Training Years: 2014-2015
Training Site: Universidad Peruana Cayetano Heredia (UPCH)
Mentors: Robert Gilman, MD; Patty Garcia, MD; Bryan Weiner, PhD
Title: Complex systems: An innovative approach to improve MDR-TB treatment adherence
Aim 1: Develop theoretical framework: This aim will include a literature review, meta-analyses (if appropriate), and causal loop diagraming (CLD) to develop a theoretical framework for MDR-TB diagnosis and treatment periods. CLD is a map of a system including its components, interactions, and dynamic behavior. The objective is to identify recurring themes for barriers to treatment adherence that appear during MDR-TB diagnosis and treatment periods. Data from my MPH thesis will be revisited to strengthen the theoretical framework. System boundaries will be set and themes/constructs will be organized. The result of this aim will be a theoretical framework with identified individual and organizational level constructs while also incorporating system interrelatedness and time as integral parts. Results will be used in Aims 2 and 3.
Aim 2: Testing the theoretical framework using an observational time-variant longitudinal multilevel study to identify trends in barriers to DOT fidelity throughout MDR-TB diagnosis and treatment periods. We will use linear regression and structural equation modeling (SEM) to test the theoretical framework developed in Aim 1. SEM is a multivariate statistical method that allows for the simultaneous evaluation of direct, indirect, and total effects of qualitative causal assumptions from theory-based models using empirical data while accounting for measurement error. We will develop data collection instruments based on the findings from Aim 1 and the literature from organizational behavior and implementation sciences. The units of analysis will be the patient and the organization (TB clinic). We will be on-site to collect data monthly, for 6 months, from 10 TB clinics, and 200 patients in Lima, Peru. Sample size power will be reevaluated once Aim 1 is complete based on theoretical framework assumptions and Monte Carlo simulations. Additional data for patients and TB clinics will be collected as control variables.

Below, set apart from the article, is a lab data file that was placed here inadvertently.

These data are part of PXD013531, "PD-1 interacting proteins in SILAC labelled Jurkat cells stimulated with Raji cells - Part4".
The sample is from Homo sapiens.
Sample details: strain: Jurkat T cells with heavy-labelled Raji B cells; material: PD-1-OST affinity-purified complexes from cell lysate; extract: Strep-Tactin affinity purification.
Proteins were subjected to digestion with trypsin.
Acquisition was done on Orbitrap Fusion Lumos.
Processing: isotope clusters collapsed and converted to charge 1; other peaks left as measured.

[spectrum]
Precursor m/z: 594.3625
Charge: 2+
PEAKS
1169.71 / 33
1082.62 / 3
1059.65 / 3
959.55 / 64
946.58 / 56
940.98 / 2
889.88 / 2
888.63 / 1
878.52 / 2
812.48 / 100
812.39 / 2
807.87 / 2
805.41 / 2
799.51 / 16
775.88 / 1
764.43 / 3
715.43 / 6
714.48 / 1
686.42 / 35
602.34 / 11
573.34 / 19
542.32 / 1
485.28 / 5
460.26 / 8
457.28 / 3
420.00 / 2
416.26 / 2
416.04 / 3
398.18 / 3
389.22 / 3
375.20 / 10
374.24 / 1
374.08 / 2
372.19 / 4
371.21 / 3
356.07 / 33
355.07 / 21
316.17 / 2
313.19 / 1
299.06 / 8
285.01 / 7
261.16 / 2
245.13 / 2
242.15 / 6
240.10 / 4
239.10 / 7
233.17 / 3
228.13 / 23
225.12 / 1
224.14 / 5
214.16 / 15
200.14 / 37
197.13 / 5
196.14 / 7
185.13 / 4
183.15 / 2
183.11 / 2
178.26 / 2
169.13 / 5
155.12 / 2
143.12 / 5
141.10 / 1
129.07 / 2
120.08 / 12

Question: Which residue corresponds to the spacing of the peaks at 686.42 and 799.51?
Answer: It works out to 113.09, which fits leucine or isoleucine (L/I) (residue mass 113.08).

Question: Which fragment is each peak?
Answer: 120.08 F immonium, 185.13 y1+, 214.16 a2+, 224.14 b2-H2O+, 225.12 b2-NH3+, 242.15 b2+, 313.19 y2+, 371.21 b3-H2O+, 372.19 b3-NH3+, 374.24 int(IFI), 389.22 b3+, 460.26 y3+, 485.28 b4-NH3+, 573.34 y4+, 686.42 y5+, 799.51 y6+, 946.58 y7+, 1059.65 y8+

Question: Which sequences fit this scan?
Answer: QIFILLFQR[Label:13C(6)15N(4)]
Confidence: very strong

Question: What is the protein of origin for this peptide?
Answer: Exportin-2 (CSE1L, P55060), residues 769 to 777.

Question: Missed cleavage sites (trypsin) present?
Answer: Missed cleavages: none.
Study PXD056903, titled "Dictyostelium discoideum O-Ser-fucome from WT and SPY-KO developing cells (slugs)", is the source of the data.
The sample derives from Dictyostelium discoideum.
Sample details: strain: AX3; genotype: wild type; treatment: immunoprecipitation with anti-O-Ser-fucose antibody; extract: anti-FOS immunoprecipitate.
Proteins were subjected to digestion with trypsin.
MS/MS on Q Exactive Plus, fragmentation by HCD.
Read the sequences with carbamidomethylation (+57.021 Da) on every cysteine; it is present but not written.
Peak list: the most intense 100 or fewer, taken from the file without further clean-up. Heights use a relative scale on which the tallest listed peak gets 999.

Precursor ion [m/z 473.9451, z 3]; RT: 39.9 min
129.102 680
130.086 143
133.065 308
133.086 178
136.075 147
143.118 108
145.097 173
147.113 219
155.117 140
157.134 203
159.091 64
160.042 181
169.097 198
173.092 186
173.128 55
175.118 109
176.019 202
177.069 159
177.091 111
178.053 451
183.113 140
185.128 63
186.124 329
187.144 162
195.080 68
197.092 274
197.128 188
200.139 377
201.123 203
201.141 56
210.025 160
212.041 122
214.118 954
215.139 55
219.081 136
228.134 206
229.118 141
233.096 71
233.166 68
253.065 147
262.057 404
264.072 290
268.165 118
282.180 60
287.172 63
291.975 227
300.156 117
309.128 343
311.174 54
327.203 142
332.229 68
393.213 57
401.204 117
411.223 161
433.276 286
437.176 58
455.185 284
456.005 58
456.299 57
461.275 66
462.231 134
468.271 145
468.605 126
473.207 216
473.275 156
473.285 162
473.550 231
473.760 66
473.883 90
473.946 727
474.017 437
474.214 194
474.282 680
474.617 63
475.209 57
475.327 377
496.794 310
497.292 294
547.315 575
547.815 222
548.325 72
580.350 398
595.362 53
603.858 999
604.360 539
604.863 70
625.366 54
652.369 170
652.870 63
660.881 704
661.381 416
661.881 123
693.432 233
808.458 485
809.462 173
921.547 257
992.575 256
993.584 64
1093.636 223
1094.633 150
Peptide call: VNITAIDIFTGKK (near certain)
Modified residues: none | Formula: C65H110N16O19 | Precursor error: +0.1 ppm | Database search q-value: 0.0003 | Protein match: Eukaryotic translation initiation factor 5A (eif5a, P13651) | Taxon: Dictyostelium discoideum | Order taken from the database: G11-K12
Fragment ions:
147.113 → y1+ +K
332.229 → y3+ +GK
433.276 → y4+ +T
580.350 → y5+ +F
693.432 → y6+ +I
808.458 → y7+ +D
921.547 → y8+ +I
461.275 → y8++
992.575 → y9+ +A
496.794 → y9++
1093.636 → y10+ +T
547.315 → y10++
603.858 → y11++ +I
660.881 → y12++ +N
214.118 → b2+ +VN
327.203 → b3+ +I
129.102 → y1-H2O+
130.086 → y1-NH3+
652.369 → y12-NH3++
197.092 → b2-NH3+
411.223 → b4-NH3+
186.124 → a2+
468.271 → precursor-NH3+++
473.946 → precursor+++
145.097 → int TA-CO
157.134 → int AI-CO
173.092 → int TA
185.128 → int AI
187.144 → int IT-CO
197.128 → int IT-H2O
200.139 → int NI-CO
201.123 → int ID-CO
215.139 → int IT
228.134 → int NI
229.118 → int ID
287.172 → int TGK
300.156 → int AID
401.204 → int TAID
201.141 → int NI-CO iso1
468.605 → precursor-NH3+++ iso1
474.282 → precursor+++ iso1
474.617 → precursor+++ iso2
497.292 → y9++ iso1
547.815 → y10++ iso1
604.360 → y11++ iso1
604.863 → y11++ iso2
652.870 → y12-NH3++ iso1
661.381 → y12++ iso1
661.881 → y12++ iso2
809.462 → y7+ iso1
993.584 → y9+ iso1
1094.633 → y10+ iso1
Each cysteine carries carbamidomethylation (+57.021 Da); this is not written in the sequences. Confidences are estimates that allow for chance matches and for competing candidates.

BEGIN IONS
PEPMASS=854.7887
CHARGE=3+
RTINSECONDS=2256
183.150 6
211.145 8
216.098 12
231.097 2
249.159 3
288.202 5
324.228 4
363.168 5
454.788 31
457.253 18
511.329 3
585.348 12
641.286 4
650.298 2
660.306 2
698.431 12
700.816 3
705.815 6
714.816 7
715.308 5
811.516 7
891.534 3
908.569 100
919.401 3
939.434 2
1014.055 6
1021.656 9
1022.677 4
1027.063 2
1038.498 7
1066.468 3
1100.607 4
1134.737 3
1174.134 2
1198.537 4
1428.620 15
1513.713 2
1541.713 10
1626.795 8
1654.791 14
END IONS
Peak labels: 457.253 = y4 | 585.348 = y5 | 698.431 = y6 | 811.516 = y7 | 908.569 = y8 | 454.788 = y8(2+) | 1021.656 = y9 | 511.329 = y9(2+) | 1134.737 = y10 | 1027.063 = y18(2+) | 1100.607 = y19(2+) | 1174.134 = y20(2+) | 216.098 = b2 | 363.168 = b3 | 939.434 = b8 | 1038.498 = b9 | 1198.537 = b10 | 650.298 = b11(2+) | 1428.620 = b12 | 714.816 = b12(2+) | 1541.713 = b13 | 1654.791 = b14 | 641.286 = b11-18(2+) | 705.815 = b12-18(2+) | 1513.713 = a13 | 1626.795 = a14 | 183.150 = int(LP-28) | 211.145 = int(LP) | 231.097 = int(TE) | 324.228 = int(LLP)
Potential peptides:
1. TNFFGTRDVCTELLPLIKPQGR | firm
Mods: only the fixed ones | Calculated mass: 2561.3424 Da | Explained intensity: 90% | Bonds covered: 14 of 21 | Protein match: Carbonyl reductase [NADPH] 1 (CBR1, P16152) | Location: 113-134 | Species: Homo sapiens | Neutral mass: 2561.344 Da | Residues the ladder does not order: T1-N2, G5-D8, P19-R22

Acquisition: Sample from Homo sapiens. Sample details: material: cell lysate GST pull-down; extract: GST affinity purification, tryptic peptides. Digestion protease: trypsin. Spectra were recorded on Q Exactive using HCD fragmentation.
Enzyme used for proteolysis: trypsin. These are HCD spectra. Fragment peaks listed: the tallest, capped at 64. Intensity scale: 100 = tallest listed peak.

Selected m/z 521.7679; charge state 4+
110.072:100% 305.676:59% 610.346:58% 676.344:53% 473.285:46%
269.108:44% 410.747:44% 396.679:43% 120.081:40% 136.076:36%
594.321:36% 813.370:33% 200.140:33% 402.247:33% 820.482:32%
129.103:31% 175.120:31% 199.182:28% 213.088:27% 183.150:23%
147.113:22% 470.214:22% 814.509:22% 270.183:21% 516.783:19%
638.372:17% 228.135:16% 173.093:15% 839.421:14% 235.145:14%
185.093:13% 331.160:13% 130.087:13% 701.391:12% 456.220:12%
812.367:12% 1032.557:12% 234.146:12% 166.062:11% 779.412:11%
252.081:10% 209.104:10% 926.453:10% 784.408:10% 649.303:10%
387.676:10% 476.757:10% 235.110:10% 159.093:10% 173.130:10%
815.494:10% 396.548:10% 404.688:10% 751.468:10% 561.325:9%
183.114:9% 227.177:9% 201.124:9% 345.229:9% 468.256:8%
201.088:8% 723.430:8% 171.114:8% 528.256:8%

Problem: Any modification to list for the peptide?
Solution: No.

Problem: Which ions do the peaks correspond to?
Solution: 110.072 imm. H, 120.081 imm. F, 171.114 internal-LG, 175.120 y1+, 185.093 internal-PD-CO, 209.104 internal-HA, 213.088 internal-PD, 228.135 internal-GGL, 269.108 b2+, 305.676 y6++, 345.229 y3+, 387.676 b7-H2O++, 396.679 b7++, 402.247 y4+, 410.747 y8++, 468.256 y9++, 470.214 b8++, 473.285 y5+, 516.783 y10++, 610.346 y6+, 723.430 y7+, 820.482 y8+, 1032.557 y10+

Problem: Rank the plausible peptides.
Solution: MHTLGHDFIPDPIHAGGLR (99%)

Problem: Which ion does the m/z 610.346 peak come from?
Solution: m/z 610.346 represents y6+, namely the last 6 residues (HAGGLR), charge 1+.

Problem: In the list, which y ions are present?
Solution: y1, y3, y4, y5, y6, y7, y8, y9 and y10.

Aim 3: Modeling treatment adherence using agent-based modeling (ABM) techniques and discrete rate methods to conduct simulation experiments of treatment adherence. ABM is computational modeling for simulating the actions and interactions of autonomous agents to assess their effects on the system as a whole, and can be used as a platform to test exogenous changes to the model, such as interventions designed to improve treatment adherence. The simulation will be based on the findings from Aim 1 and 2 and will be composed of patients and providers interacting with each other over time based on rules or operating policies of the system. We will begin this with a simple approximation of the process of adherence that will serve as the foundation for future model refinements as the understanding of the adherence evolves. The advantage of this simulation is that as data are added these approximations will improve and the model will more closely reflect real-life processes. We plan to build on this initial model in my future career as more data become available.
NIH Support: Fogarty scholars doctoral training award